Print and be damned? Germany agonizes over ‘Mein Kampf’

With only two months to go before the copyright of Hitler's "Mein Kampf" expires, debate is raging over whether the anti-Semitic manifesto should again be published in Germany, where all reprints have been halted since the defeat of the Nazis.
Authorities in the southern Bavaria region were handed the copyright by Allied forces after World War II. For seven decades, they have refused to allow it to be republished out of respect for victims of the Nazis and to prevent incitement of hatred.
But as "Mein Kampf" — whose title means "My Struggle" — falls into the public domain on January 1, differences have emerged over how it should be treated in future.
Some scholars want reprints of the original text to be allowed, saying they would serve to demystify the notorious 800-page document.
Others including Jewish groups want to maintain the ban, likening reprints to opening Pandora's box.
Historians at the Institute of Contemporary History of Munich (IFZ), meanwhile, have gone for the middle-ground — producing an annotated version of the two-volume tome to be made available in bookstores in January.
This IFZ version — which has been in the works since 2009 and runs to 2,000 pages with the added commentary — would be the first print version of the original text here since 1945.
But it will also "deconstruct and put into context Hitler's writing", the institute wrote.
The book, to retail at 59 euros (US$65), will look at: "How were his theses conceived? What objectives did he have? And most important: which counterarguments do we have given our knowledge today of the countless claims, lies and assertions of Hitler?"
Charlotte Knobloch, who is president of the Jewish community in Munich and Upper Bavaria, told AFP however that even the annotated version carried certain risks as it "contains the original text" which "should itself not be printed".
Hitler's "book is dangerous. It is a Pandora's box. One does not know what's going on within the reader's mind," she warned.
"It is the ideological basis of the mass, industrial extermination of the Jewish people.
"It paved the way for the Holocaust. Of course it is in the interest of right wing militants and Islamists to spread these ideas," said Knobloch.
Partly autobiographical, "Mein Kampf" outlines Adolf Hitler's ideology that formed the basis for Nazism. He wrote it in 1924 while he was imprisoned in Bavaria after a failed coup.
Some 12.4 million copies were published in Germany until 1945, and the sale, purchase and possession of the book is today not banned in Germany. Copies can also be found in academic libraries.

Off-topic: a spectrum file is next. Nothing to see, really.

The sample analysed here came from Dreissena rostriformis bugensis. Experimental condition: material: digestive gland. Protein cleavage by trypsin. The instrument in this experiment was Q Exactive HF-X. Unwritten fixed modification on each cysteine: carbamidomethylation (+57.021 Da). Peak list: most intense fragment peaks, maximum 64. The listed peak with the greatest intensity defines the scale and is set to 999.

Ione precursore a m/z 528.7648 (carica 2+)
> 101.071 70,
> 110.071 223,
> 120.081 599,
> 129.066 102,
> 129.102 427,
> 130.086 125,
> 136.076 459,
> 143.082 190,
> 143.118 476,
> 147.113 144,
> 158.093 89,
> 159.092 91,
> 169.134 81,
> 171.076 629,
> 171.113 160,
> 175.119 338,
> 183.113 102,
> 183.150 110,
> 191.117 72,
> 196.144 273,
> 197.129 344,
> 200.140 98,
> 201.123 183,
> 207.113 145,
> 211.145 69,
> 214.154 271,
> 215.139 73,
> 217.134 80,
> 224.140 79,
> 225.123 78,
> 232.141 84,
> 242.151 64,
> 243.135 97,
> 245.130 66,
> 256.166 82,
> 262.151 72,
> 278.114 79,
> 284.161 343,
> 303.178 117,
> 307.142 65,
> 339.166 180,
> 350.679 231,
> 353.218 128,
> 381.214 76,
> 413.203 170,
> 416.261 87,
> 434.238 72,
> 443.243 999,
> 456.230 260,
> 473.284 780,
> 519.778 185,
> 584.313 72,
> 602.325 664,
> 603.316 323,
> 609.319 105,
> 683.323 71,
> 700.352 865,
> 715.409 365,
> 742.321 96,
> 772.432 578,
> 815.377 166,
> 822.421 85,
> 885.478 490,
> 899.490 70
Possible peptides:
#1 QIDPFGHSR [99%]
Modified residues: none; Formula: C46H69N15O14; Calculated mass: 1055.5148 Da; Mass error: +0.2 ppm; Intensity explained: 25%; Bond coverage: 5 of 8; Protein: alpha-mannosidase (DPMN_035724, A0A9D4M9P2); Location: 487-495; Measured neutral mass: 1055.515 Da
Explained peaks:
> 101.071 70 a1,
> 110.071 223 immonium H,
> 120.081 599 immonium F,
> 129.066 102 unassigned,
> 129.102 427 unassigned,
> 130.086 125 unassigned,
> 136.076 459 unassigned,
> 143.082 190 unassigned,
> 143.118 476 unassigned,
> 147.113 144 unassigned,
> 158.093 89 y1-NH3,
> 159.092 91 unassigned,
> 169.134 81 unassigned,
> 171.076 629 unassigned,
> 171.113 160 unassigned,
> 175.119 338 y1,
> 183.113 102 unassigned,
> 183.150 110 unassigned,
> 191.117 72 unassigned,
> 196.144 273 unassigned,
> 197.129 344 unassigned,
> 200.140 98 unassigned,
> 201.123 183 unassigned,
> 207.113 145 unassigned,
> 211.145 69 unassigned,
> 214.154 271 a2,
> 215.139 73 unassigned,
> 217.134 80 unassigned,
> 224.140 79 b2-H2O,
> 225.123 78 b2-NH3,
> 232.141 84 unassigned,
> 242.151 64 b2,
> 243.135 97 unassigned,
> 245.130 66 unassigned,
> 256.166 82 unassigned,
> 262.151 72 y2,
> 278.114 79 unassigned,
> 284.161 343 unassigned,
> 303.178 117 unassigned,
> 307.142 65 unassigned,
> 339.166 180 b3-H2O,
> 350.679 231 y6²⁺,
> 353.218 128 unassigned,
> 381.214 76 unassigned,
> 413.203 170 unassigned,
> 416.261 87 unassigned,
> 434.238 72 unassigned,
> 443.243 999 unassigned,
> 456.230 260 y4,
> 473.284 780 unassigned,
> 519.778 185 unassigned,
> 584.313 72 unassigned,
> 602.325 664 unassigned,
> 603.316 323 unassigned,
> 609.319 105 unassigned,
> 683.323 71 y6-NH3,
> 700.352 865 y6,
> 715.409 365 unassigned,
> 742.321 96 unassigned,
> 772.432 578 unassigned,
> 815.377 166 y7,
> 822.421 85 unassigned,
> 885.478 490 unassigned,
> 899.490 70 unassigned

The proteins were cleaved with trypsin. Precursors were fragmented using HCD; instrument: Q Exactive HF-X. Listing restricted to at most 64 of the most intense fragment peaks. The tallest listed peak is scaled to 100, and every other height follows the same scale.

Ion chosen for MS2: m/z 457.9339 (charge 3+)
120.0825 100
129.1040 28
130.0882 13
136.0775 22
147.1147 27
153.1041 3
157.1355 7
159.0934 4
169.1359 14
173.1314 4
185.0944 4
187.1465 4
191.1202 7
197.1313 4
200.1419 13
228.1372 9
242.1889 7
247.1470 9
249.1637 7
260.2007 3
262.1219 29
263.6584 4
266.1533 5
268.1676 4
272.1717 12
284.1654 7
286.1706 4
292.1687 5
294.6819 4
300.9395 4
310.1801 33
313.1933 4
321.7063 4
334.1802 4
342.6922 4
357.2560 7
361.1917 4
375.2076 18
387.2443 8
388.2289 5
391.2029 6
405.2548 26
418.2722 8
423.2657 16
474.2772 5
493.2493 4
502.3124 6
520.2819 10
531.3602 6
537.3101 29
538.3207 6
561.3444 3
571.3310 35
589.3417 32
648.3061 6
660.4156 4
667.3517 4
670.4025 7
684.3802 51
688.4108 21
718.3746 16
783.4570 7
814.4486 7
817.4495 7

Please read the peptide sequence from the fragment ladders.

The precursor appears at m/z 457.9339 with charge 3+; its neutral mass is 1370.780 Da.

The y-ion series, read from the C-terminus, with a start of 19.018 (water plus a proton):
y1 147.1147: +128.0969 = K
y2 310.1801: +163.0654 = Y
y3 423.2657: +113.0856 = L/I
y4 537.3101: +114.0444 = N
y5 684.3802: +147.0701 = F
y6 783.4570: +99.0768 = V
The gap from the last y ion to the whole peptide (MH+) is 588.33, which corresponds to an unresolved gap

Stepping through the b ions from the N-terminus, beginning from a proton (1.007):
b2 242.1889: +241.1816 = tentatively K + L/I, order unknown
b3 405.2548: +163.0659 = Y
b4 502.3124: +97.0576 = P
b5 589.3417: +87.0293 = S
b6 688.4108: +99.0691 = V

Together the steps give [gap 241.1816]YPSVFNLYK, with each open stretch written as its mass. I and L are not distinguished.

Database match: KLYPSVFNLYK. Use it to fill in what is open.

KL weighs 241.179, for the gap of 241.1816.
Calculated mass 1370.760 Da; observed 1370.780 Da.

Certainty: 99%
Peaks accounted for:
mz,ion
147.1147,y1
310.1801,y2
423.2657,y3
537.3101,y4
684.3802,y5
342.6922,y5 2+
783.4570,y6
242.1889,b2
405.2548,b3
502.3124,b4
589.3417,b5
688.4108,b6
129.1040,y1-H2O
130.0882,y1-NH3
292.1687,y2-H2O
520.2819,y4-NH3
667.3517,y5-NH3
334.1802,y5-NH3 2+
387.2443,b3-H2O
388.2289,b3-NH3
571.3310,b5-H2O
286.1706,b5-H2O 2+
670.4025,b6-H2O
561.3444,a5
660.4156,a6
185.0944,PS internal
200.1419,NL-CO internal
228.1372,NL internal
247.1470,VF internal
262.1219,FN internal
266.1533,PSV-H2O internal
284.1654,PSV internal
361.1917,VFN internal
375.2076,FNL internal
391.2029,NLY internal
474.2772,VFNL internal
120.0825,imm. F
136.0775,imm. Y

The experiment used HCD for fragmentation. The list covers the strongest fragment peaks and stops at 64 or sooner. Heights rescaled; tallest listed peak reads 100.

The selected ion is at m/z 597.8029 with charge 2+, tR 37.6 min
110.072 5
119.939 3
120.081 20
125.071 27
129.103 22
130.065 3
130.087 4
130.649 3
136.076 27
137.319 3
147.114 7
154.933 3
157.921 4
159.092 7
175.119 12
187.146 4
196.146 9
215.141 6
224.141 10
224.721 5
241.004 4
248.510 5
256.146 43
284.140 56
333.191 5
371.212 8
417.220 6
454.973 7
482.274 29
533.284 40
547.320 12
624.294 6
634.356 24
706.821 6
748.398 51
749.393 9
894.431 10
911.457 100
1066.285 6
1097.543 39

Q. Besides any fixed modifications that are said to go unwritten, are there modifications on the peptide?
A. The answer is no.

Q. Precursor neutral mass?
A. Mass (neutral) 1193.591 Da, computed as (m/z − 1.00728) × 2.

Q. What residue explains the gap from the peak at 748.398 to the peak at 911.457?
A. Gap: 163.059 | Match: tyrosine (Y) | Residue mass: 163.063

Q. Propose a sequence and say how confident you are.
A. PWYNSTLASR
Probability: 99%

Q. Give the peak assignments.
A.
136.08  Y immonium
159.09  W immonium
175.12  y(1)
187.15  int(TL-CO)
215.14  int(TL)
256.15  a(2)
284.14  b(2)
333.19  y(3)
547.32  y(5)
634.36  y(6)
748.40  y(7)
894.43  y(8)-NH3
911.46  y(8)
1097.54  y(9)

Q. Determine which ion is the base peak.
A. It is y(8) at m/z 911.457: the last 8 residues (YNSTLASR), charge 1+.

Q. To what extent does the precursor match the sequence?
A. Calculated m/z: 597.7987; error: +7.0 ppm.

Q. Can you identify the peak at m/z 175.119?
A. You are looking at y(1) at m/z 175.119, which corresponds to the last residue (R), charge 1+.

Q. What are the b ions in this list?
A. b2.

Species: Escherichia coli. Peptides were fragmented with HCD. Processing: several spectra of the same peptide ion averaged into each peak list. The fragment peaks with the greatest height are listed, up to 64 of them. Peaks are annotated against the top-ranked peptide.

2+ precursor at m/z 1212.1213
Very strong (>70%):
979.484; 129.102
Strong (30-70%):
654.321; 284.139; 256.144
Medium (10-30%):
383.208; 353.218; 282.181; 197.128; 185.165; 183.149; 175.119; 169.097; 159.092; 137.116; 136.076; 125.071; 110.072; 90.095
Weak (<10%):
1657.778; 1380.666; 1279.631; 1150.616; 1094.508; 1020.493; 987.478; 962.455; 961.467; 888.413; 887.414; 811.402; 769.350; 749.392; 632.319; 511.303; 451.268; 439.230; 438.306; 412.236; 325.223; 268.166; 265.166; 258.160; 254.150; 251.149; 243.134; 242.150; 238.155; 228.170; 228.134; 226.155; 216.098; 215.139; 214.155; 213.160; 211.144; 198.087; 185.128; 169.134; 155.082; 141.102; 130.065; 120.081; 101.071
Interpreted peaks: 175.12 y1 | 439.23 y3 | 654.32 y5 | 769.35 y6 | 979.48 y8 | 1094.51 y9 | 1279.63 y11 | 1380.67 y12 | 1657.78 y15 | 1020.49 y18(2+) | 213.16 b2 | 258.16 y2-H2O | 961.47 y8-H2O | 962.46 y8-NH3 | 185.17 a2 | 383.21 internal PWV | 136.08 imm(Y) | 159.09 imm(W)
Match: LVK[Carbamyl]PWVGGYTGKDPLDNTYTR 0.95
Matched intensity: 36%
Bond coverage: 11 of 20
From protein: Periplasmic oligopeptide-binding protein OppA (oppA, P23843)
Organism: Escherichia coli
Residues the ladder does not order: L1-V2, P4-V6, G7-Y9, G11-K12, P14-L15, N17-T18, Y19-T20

However, its reprinting has been restricted by Bavarian authorities, who were charged with administering the copyright and preventing the dissemination of Nazi ideology.
Even today, the region takes a conservative view on the issue.
Although it provided financial backing of 500,000 euros in 2012 to the IFZ's plan, Bavaria withdrew its official support in late 2013 for fear that it could hurt victims of the Nazis.
"I cannot seek a ban on the NPD (a far-right party) while at the same time have our state's emblem used in the publication of 'Mein Kampf'," said Bavarian state premier Horst Seehofer.
'Critical version necessary'
However, journalist Sven Felix Kellerhoff, who wrote a book retracing the history of "Mein Kampf", believes that the blanket refusal to take a public and critical look at the document has had the unwanted side effect of ennobling the tract.
"It is absolutely necessary for a serious critical version of 'Mein Kampf' to be made available to the public" for educational purposes, he said.
Barbara Zehnpfennig, a specialist on totalitarianism at Passau University, went further, saying that reprints of the book in its original version should also be allowed.
"It is very important for us to take an in-depth look at Hitler and his concept of the world," she said.
"We are all adults and we have had a practicing democracy for 70 years. I think that we are capable of reading such a book" without being contaminated with racist ideology, she said.
"There is a German peculiarity of worrying about what others might say. I think we can show more self-confidence.
"This is part of our history, and we have been very thorough with how we have come to terms with it. We have more than regretted what has happened in Germany," she said.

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